Prince's toxicology report indicates he had excessively high levels of the drug fentanyl in his system

A newly discovered report gives a much clearer picture as to Prince’s cause of death in 2016.

According to a toxicology report obtained by the Associated Press from Prince’s autopsy, he had what experts call an “exceedingly high” concentration of fentanyl in his body at the time of his death. For those unfamiliar, fentanyl is a synthetic opioid that is said to be 50 times more powerful than heroin.

Prince was found dead in an elevator at his Paisley Park estate and many were curious if drugs played a role in the famed musician’s demise. News that he had the drug in his system is not new, as that information came to light roughly six weeks after his death. However, the new confidential report gives a bit of scope as to how much he was dealing with when he died.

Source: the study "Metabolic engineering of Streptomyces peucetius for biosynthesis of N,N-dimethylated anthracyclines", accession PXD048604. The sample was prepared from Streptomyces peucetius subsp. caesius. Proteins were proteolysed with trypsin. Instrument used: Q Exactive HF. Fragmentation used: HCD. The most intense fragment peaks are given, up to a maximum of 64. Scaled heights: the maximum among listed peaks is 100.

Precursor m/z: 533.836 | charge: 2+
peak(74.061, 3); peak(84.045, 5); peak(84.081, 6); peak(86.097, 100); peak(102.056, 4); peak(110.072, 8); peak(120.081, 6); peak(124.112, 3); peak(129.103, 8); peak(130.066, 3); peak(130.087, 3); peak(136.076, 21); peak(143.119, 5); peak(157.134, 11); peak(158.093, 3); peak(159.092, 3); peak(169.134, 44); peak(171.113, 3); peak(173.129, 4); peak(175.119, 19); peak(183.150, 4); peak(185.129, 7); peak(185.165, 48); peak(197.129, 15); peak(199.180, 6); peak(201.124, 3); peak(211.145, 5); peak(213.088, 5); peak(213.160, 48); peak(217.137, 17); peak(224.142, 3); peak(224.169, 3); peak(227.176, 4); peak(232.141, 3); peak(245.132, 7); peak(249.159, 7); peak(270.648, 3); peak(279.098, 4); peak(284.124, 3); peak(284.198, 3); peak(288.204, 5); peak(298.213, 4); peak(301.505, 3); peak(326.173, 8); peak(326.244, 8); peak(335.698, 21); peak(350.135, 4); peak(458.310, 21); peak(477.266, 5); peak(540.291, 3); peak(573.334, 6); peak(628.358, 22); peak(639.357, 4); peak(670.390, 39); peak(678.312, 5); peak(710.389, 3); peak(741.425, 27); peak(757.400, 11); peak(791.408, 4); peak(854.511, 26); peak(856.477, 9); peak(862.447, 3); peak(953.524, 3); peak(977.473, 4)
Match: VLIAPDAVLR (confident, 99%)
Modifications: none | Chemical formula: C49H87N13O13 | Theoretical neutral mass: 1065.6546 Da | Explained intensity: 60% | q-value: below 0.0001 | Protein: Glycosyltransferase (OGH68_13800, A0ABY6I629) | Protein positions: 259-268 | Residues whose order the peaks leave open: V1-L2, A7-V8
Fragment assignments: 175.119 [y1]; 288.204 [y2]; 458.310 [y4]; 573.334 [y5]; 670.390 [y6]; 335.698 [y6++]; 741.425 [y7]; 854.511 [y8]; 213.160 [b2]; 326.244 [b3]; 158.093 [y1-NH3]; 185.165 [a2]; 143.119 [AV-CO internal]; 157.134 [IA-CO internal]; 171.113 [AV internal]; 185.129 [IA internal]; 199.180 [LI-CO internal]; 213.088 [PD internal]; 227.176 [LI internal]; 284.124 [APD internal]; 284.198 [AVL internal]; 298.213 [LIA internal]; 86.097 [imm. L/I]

Experts say the amount in his system was high, even for someone suffering from chronic pain. The report notes that he had 67.8 micrograms per liter in his system. Fatalities from the drug have been documented in people with blood levels ranging anywhere from three to 58 micrograms per liter.

The report also says the level of fentanyl in Prince's liver was 450 micrograms per kilogram, and notes that liver concentrations greater than 69 micrograms per kilogram "seem to represent overdose or fatal toxicity cases."

Based on findings of the drug in his stomach and blood, it’s clear that he took the drug orally and had enough time for it to spread into his system before he died. Reports from the time of Prince’s death indicated that police found multiple bottles of pills around his residence and that the origin of those pills was still undetermined.

The Associated Press contributed to this report.